doubts on the kind of return to nature we
may
attribute to
Werther.
Even
though
he
appears
-
at least
implicitly-
to renounce a
progres-
sive view of
history,
in effect to turn his back
on the
present,
Werther's renunciation is a
threat to the
present.
The resolution Werther
attempts
in
Wahlheim
lies somewhere be-
tween a
nostalgic
and a
utopian
resolution of
the contradictions of the
given
world. He can-
not
fully
embrace a
nostalgic
return. Yet his
utopian longings
are modeled on such a re-
turn.
The ambivalence of Werther's view of na-
ture
necessarily
colors his
flight
from
society
and from the modern world. His flight
itself
is ambivalent. Werther confronts a frag-
mented world. In his
flight
from this
fragmen-
tation he
paradoxically becomes ever more
isolated and must invoke an
image
of the com-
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STRICKLAND: Goethe's Werther 201
munity
from which he fled in order to reconcile
himself with his
escape. Thus, though
Wer-
ther
experiences
his
epic
fantasies
alone,
he
imagines
scenes such as the return of the
vagabond.
Not
only
is a social
vignette
invoked
within Werther's
flight
from the
given world,
but this
story
is itself one of return. It is the
image
of a man who has either traveled or
fled,
searched and been
disappointed, only
to
return to the comfort of his
family.
The
possi-
bility
of such a return is dim outside of
Werther's fantasies. In the returns he de-
scribes as
actually having
taken
place,
there
are no
happy
embraces. Consider the husband
who returns from an inheritance
journey
with
a fever and no
money only
to find that his
youngest
son has died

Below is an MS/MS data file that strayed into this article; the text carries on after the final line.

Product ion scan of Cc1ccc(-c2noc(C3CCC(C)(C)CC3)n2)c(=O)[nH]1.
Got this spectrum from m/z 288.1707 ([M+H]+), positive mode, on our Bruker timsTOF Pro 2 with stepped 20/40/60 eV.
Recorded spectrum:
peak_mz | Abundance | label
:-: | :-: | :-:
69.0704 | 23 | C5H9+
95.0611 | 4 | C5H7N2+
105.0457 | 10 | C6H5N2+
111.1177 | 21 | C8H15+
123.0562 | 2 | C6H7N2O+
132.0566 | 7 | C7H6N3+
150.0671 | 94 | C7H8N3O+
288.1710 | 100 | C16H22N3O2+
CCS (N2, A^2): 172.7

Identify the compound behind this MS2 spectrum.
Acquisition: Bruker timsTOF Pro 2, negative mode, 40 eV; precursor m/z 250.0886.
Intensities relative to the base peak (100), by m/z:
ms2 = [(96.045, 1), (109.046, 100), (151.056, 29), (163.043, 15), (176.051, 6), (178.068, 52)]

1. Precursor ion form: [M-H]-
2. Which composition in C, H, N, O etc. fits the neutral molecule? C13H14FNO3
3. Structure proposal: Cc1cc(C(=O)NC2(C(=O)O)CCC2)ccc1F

(4 August
1772
[76]);
Werther's
disappointing pilgrimage
to his
birthplace (9 May
1772
[72 ff.]);
and his final
return to
Wahlheim,
where
everything ap-
pears
to have
changed
for the worse
(94 ff.).
The
weight
of these frustrated returns as well
as the enormous
gap
between them and the
image
of the
returning vagabond finally
lead
Werther to abandon the
hope
of return and
to
resign
himself to
escape.
In his short letter
of 16
June 1772,
Werther admits his defeat:
"Ja wohl bin ich nur ein Wandrer,
ein Waller
auf der Erde! Seid ihr denn mehr?"
(75).
But even at this dark moment Werther's
flight
remains rooted in the
given
world
through
his
correspondence
with Wilhelm.
Looking
back at the letter of 21
June 1771,
we can see that there too Werther confirms
his
connection, understanding,
and communi-
cation with Wilhelm
by asserting
that Wilhelm
"knows his
Wahlheim" ("Du
kennst mein Wahl-
heim"
[28]).
And he even inserts Wilhelm into
the letter and thus into
Wahlheim
by
describ-
ing
the
village
from Wilhelm's
perspective
("Ach
k6nntest
du dich in seine Schatten mi-
schen!"
[29]).
One further indication of the
unsuccessful
link
Wilhelm
represents
be-
tween the created and
given
worlds is that
"Wilhelm" and "Wahlheim" are almost-but
not
quite- anagrams for one another. Wer-
ther is in
flight,
but he continues to insist
upon communication with the world from
which he flees and continues to describe the
created world in terms that
Wilhelm,
as a
representative
of the
given world,
can
ap-
preciate, understand,
or
perhaps
even
ap-
prove.
V
How
might
Werther's ambivalent attitude
toward nature be related to his sense of alie-
nation from the
given
social world? How far
can we follow Lukaics in his assertion that the
longing
for a reunion with nature
expresses
an alienation from nature? Does this alienation
result from the
perception
that the human-
made
environment,
the
given
social
world,
is
not within human
control,
that it exists not to
meet human needs but as
something
dead
or- to use the
Hegelian
term-
positive?
Die Fremdheit der
Natur,
der ersten Na-
tur
gegenfiber,
das moderne sentimenta-
lische Naturgeffihl
ist nur die
Projektion
des
Erlebnisses,
daB die
selbstgeschaffe-
ne Umwelt
ffir
den Menschen kein Vater-
haus mehr
ist,
sondern ein Kerker.29
Werther does indeed
perceive
the
given
world
as a
prison.
But the situation seems to be
still more
complicated
than
Lukics's
formula-
tion would
suggest;
for
here, again
in the let-
ter of 21
June,
Werther's
escape
itself is
characterized in terms that
imply
a
voluntary
imprisonment.
The
given
world is described
as a
prison only indirectly
and in such a
way
as to focus our attention on the fact that
Werther himself seeks out a kind of
imprison-
ment. Besides the
passages
we have
already
considered,
we
may
add Werther's
description
of Lotte's father's house as
locking up
or en-
closing
all his wishes. This
image
of confine-
ment is
placed
in
sharp
relief
by
its
juxta-
position